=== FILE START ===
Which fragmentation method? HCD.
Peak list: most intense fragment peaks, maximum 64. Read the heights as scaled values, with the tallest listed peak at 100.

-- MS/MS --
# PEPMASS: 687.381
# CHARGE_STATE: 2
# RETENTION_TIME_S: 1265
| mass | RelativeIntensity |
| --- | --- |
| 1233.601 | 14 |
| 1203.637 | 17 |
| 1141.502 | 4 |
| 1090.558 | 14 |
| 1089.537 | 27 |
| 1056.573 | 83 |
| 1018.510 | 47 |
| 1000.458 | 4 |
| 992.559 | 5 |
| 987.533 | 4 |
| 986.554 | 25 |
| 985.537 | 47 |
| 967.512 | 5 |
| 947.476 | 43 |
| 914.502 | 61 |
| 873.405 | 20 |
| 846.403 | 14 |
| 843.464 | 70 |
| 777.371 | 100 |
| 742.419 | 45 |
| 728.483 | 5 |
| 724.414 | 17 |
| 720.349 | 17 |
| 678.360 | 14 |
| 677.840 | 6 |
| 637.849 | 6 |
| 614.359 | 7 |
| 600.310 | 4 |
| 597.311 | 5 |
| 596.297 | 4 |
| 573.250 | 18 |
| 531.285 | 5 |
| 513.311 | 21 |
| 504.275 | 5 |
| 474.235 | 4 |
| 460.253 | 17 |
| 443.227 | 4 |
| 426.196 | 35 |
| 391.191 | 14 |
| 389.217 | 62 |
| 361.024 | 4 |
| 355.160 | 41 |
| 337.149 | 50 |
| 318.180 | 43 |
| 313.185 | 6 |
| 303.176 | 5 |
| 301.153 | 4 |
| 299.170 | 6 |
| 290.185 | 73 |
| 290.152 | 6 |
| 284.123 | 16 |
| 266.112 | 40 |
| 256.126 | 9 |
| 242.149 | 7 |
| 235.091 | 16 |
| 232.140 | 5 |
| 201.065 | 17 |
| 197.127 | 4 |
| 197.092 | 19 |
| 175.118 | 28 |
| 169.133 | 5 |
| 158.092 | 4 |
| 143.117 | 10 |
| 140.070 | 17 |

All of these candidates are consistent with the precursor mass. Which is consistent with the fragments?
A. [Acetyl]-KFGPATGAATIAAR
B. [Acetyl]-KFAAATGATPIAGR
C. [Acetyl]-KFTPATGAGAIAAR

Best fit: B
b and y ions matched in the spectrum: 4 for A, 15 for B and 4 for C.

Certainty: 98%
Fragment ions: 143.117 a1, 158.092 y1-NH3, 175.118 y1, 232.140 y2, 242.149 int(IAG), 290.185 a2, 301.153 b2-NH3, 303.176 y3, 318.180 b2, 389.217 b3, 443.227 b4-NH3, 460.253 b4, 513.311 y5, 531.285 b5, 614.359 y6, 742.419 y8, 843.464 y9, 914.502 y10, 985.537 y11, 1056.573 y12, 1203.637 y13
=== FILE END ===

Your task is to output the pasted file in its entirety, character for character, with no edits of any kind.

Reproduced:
Which fragmentation method? HCD.
Peak list: most intense fragment peaks, maximum 64. Read the heights as scaled values, with the tallest listed peak at 100.

-- MS/MS --
# PEPMASS: 687.381
# CHARGE_STATE: 2
# RETENTION_TIME_S: 1265
| mass | RelativeIntensity |
| --- | --- |
| 1233.601 | 14 |
| 1203.637 | 17 |
| 1141.502 | 4 |
| 1090.558 | 14 |
| 1089.537 | 27 |
| 1056.573 | 83 |
| 1018.510 | 47 |
| 1000.458 | 4 |
| 992.559 | 5 |
| 987.533 | 4 |
| 986.554 | 25 |
| 985.537 | 47 |
| 967.512 | 5 |
| 947.476 | 43 |
| 914.502 | 61 |
| 873.405 | 20 |
| 846.403 | 14 |
| 843.464 | 70 |
| 777.371 | 100 |
| 742.419 | 45 |
| 728.483 | 5 |
| 724.414 | 17 |
| 720.349 | 17 |
| 678.360 | 14 |
| 677.840 | 6 |
| 637.849 | 6 |
| 614.359 | 7 |
| 600.310 | 4 |
| 597.311 | 5 |
| 596.297 | 4 |
| 573.250 | 18 |
| 531.285 | 5 |
| 513.311 | 21 |
| 504.275 | 5 |
| 474.235 | 4 |
| 460.253 | 17 |
| 443.227 | 4 |
| 426.196 | 35 |
| 391.191 | 14 |
| 389.217 | 62 |
| 361.024 | 4 |
| 355.160 | 41 |
| 337.149 | 50 |
| 318.180 | 43 |
| 313.185 | 6 |
| 303.176 | 5 |
| 301.153 | 4 |
| 299.170 | 6 |
| 290.185 | 73 |
| 290.152 | 6 |
| 284.123 | 16 |
| 266.112 | 40 |
| 256.126 | 9 |
| 242.149 | 7 |
| 235.091 | 16 |
| 232.140 | 5 |
| 201.065 | 17 |
| 197.127 | 4 |
| 197.092 | 19 |
| 175.118 | 28 |
| 169.133 | 5 |
| 158.092 | 4 |
| 143.117 | 10 |
| 140.070 | 17 |

All of these candidates are consistent with the precursor mass. Which is consistent with the fragments?
A. [Acetyl]-KFGPATGAATIAAR
B. [Acetyl]-KFAAATGATPIAGR
C. [Acetyl]-KFTPATGAGAIAAR

Best fit: B
b and y ions matched in the spectrum: 4 for A, 15 for B and 4 for C.

Certainty: 98%
Fragment ions: 143.117 a1, 158.092 y1-NH3, 175.118 y1, 232.140 y2, 242.149 int(IAG), 290.185 a2, 301.153 b2-NH3, 303.176 y3, 318.180 b2, 389.217 b3, 443.227 b4-NH3, 460.253 b4, 513.311 y5, 531.285 b5, 614.359 y6, 742.419 y8, 843.464 y9, 914.502 y10, 985.537 y11, 1056.573 y12, 1203.637 y13